According to a Nov. 3 update from the National Integrated Drought Information System website — a branch of the National Oceanic and Atmospheric Administration — drought conditions across Puerto Rico and the U.S. Virgin Islands have ended. Recent heavy rains over Puerto Rico and the USVI have helped to alleviate dry conditions that have affected both territories, and the rainfall totals have been above average.
Between Aug. 18 and Oct. 30, Puerto Rico and the USVI received above-average rainfall for the reporting timeframe. “The surplus precipitation ranges from about 23% in the north coast to 96% in the southern slopes,” the NOAA update describes Puerto Rico.
And in the USVI, the water totals were also exceedingly high. “All reporting stations in the USVI noted between 14” and 17” of rainfall in September and October. This is about 140% to 170% of normal [precipitation amounts],” the NOAA update explains.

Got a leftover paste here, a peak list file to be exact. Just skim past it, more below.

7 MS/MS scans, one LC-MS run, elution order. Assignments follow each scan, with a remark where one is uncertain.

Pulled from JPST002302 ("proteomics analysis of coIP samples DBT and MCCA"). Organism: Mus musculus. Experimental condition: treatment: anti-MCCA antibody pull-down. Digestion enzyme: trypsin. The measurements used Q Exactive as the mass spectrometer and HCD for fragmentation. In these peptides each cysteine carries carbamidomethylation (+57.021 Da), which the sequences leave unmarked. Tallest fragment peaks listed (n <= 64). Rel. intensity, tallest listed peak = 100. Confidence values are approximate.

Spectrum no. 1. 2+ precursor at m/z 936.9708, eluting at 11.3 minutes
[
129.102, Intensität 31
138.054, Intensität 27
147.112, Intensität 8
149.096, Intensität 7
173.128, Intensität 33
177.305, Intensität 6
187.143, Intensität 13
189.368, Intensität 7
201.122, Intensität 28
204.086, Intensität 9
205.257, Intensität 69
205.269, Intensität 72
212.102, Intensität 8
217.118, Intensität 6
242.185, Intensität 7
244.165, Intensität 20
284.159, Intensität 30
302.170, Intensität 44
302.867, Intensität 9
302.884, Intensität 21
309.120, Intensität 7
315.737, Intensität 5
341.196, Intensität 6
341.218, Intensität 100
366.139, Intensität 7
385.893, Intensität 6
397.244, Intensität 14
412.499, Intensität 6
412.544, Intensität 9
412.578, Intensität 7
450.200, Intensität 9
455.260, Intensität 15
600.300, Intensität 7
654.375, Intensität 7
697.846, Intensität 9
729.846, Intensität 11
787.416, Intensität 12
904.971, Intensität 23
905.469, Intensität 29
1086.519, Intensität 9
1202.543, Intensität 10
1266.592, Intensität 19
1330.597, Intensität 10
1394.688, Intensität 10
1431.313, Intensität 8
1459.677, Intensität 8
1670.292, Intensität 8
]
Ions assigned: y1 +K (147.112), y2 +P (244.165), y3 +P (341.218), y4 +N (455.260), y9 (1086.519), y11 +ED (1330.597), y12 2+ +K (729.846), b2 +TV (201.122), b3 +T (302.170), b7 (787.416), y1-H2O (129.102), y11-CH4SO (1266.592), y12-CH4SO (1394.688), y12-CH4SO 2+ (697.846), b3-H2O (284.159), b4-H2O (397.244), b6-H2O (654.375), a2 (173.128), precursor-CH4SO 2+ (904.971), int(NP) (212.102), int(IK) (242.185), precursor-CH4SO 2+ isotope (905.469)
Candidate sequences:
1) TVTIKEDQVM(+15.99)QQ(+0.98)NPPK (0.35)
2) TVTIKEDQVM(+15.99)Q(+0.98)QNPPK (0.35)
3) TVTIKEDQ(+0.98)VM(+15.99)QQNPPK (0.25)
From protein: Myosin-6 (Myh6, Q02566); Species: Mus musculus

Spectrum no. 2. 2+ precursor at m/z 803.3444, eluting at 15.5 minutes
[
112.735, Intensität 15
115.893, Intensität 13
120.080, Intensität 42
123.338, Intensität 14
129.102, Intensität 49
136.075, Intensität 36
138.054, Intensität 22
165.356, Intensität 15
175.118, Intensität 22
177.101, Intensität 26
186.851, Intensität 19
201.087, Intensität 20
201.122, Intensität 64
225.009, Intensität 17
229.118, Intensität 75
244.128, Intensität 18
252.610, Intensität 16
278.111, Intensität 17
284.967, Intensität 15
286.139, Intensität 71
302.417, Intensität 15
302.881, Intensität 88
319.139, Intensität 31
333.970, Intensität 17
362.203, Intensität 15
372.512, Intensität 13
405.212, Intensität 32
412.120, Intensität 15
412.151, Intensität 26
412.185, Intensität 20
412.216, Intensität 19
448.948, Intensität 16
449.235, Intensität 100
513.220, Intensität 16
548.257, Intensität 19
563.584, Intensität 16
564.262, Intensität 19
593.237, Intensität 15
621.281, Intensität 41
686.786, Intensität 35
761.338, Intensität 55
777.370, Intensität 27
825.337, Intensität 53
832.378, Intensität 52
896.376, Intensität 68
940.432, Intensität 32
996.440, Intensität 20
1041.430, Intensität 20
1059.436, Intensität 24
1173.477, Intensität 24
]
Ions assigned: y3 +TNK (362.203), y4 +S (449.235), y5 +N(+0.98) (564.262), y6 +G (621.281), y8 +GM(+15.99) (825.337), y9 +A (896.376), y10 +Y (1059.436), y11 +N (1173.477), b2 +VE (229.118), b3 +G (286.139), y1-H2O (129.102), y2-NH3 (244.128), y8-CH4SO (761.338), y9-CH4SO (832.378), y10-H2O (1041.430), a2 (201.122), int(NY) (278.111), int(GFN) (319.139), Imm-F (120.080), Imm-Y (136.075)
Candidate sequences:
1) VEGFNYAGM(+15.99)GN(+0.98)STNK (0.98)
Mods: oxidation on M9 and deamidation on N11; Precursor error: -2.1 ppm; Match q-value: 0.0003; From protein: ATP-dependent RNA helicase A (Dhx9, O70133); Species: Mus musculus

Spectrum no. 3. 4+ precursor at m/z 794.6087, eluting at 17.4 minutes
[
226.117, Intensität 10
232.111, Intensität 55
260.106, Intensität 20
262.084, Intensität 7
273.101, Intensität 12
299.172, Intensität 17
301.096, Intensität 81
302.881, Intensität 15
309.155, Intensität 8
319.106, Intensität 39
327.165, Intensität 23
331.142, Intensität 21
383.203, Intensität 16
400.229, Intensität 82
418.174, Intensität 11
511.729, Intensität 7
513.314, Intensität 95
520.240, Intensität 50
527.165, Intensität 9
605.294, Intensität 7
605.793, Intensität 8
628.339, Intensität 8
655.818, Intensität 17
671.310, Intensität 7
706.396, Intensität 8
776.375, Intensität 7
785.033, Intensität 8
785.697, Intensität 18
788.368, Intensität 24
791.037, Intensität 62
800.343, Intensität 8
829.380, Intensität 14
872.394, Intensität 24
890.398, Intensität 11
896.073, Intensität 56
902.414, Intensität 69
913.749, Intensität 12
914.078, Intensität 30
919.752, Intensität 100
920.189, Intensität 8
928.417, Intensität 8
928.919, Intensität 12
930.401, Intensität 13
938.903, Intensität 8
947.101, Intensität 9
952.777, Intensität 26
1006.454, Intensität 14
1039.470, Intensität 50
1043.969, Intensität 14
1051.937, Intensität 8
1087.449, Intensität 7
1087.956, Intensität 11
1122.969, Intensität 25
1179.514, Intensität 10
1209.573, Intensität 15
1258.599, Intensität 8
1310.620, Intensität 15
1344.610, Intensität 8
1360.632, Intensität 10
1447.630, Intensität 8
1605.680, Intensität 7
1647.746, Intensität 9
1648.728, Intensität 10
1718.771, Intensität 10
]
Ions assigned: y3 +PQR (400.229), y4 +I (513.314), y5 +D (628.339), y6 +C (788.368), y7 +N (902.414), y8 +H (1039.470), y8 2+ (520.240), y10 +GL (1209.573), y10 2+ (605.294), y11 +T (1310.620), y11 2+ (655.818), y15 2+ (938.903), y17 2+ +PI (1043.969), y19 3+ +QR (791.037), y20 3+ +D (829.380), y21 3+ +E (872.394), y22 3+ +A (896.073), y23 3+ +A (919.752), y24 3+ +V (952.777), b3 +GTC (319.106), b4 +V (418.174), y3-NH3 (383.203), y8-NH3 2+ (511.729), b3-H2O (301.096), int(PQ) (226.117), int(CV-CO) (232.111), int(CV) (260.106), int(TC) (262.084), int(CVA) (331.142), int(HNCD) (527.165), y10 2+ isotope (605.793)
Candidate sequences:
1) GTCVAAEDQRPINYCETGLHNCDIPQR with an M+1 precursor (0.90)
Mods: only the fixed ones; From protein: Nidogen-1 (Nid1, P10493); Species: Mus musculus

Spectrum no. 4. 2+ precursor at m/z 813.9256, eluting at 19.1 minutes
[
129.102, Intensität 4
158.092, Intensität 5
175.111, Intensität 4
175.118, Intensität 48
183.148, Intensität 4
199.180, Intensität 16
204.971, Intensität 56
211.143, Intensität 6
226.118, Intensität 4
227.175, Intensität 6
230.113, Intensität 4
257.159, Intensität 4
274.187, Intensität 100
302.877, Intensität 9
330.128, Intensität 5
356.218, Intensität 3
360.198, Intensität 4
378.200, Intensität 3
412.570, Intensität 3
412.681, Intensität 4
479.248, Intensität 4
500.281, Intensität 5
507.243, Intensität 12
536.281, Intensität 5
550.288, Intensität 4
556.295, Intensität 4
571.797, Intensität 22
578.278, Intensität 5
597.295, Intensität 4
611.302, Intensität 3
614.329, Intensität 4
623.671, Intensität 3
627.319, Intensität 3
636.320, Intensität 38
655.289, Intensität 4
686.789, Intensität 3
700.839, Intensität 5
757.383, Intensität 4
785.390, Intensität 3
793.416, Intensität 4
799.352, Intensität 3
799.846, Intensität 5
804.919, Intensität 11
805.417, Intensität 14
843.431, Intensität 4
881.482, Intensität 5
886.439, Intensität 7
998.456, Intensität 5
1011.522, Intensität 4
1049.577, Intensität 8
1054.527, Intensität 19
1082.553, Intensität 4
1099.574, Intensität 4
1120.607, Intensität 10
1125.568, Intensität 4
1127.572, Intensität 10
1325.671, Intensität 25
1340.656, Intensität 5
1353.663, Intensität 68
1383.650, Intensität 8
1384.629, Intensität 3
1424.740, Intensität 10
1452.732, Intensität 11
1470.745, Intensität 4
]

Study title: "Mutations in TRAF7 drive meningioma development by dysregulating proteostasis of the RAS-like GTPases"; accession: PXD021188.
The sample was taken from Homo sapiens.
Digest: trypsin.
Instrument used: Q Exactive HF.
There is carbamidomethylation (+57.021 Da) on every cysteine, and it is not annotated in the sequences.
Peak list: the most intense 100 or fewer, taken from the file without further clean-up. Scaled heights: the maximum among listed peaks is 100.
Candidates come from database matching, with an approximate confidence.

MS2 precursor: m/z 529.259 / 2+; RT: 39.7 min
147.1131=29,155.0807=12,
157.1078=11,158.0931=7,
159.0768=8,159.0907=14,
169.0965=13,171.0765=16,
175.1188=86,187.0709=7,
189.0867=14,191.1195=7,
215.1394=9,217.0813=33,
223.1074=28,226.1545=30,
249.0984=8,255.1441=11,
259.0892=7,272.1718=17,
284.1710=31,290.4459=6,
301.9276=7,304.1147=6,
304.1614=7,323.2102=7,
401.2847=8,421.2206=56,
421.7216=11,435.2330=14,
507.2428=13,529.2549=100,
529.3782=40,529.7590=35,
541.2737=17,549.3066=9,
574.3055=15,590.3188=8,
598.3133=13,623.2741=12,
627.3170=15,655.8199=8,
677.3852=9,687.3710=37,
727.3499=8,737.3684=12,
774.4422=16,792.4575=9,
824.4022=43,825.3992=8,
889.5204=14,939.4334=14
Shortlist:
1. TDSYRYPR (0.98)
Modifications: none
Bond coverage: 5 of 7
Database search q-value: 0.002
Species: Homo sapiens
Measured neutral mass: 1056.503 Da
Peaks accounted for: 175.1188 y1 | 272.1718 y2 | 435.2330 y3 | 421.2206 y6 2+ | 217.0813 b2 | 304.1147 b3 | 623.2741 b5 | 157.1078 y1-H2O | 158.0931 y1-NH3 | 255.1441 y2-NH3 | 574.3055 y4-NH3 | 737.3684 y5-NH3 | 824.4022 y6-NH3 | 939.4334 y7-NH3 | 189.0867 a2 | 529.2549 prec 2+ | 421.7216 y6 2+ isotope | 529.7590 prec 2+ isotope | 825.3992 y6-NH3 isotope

While the termination of drought status is welcome news to many, it has also created new challenges, particularly in each territory’s agricultural sector. Farmers in Puerto Rico and the USVI have endured consequences from flooding, extremely wet soils, impassible roadways, and downed trees. Other impacts include wind damage to fruit trees, and on St. Thomas, “Poultry producers also stated increased rain is slightly impacting egg production,” the NOAA update noted.
Still, vegetation, fruit trees, and orchards are thriving across the islands due to the substantial amounts of precipitation. Some farmers are continuing to save and conserve water and prepare for the possibility of future water shortages.
The dry season is expected to start in Puerto Rico and the USVI within the next three months.